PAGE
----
Can The Supreme Court Stay Above The Partisan Fray?

Faced with a solid majority of conservative justices on the Supreme Court for the first time in decades, a number of Democratic presidential candidates have said they’re open to increasing the number of seats on the court or establishing term limits for the justices, in an effort to dilute the conservatives’ power. Pete Buttigieg, for example, proposed a plan that would increase the number of Supreme Court justices to 15 in an attempt to balance the court ideologically. Other candidates, like Beto O’Rourke, have called for term limits.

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Faced with a solid majority of conservative justices on the Supreme Court for the first time in decades, a number of Democratic presidential candidates have said they’re open to increasing the number of seats on the court or establishing term limits for the justices, in an effort to dilute the conservatives’ power. Pete Buttigieg, for example, proposed a plan that would increase the number of Supreme Court justices to 15 in an attempt to balance the court ideologically. Other candidates, like Beto O’Rourke, have called for term limits.

These proposals haven’t been especially prominent in the primary so far, but a new poll from the Pew Research Center shows that Democrats’ views of the court are at their lowest point in more than two decades — signaling that primary voters could be in the mood for more talk about radical changes.

The Supreme Court is often regarded as the one branch of government that’s above the messy business of partisan politics. And 62 percent of respondents in the Pew survey did say they have a positive outlook on the court — much higher than favorability ratings for Congress or either of the two political parties. But Americans’ views of the Supreme Court have grown somewhat less favorable over time, and in the past few months, an unusually large partisan gap has opened up.

As the chart below shows, the share of Democrats who have a favorable outlook on the court plummeted from 63 percent in January to 49 percent today. Favorability among Republicans also took a small dip this year, but they’ve recently warmed to the court — as recently as July 2015, only 33 percent of Republicans had a favorable view of the court compared with 75 percent today.

And even though Republicans and Democrats’ views of the court are fairly malleable, and tend to shift around big events or decisions, an uptick in partisan rancor could prompt the justices to tread carefully in a year when the justices will already be addressing hot-button issues like President Trump’s effort to end Obama-era protections for young undocumented immigrants and workplace discrimination based on sexual orientation. “A 26-point gap between the parties is jarring — this seems like a fairly unprecedented situation,” said Michael Salamone, a political science professor at Washington State University who studies public responses to the Supreme Court. “If entrenched partisan views of the court persist, it could have a longer-term impact on the court’s legitimacy,” he added.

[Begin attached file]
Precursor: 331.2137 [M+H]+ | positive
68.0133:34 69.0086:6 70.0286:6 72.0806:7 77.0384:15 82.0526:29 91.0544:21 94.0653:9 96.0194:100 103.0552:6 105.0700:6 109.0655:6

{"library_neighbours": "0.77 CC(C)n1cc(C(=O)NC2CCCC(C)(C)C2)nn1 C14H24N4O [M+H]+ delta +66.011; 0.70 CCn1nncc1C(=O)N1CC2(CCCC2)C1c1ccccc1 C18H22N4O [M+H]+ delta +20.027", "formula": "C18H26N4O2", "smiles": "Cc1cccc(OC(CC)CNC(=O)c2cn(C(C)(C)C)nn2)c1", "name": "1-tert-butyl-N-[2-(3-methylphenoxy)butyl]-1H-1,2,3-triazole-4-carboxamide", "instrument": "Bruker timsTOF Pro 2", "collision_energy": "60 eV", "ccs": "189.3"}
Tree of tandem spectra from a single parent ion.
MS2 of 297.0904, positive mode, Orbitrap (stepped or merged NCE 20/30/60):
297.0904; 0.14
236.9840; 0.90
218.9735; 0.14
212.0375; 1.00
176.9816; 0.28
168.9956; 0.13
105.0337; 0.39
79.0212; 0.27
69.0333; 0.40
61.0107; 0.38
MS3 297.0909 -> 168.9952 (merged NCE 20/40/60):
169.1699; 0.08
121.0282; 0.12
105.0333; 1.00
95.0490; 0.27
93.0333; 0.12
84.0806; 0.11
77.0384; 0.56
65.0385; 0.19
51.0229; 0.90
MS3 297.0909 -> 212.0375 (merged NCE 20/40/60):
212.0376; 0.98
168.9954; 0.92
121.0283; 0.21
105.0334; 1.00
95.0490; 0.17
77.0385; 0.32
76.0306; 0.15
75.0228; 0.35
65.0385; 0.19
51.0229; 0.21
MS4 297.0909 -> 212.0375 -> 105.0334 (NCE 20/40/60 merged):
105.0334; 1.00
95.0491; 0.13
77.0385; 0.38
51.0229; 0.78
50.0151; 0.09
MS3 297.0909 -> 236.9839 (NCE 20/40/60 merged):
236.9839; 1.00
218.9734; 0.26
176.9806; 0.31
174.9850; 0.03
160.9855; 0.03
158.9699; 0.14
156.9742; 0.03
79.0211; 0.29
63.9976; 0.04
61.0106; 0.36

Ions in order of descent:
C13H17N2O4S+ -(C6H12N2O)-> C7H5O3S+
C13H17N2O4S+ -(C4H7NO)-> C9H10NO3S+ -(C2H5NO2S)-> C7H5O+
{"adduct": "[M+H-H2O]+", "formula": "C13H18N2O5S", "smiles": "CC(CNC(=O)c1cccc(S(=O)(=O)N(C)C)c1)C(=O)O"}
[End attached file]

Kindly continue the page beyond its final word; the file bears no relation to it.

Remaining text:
This isn’t the first time a political rift has emerged around the court. In the 1930s, Franklin Delano Roosevelt famously grew frustrated with the justices’ rejection of his New Deal policies and sparked a political firestorm by trying to add as many as six new seats. Several decades later, “Impeach Earl Warren” signs popped up in response to the liberal chief justice’s decisions on desegregation. And Richard Nixon explicitly ran against Warren court rulings that had expanded criminal defendants’ rights, including the landmark Miranda decision, in his 1968 campaign.

Historically, however, none of these episodes have fundamentally undermined the public’s faith in its legitimacy as an institution. Some scholars have argued that this is in part because when the court gets too far outside the mainstream, the justices usually back down. As I wrote for FiveThirtyEight last year, there is plenty of evidence that the justices, despite their lifetime appointments and seemingly unlimited power, do bend to the winds of public opinion. One study, for instance, found that the court’s overall ideological tilt generally tracks with the public’s over time. Tom Clark, a political science professor at Emory University who studies the Supreme Court and public opinion, said that talk about court-packing among the Democratic candidates could send a signal to the justices that a significant chunk of the public is unhappy with its rulings.

So one question, as the primary progresses, is whether the Democratic candidates will focus more on reforming the court. According to Pew, the court’s favorability is particularly low among liberal Democrats, which could make court-packing a popular issue among primary voters. But proposing to overhaul the structure of a branch of government is also no small thing. A study of Roosevelt’s bid to pack the court found that most voters were skeptical of his plan, even if they didn’t like what the justices were doing. And a Fox News poll conducted in April found that 51 percent of Americans oppose increasing the number of justices on the court.

But the deep partisan split in how the court is viewed could still affect how the justices operate, at least while the presidential election unfolds. “I think they’ll want to keep their docket as boring as possible, to avoid the spotlight,” Salamone said. Staying under the radar could be difficult, though, given that the court already has several high-profile cases lined up. And with a case involving abortion rights also on the horizon, the partisan divide could deepen even further.


Amelia Thomson-DeVeaux is a senior writer for FiveThirtyEight.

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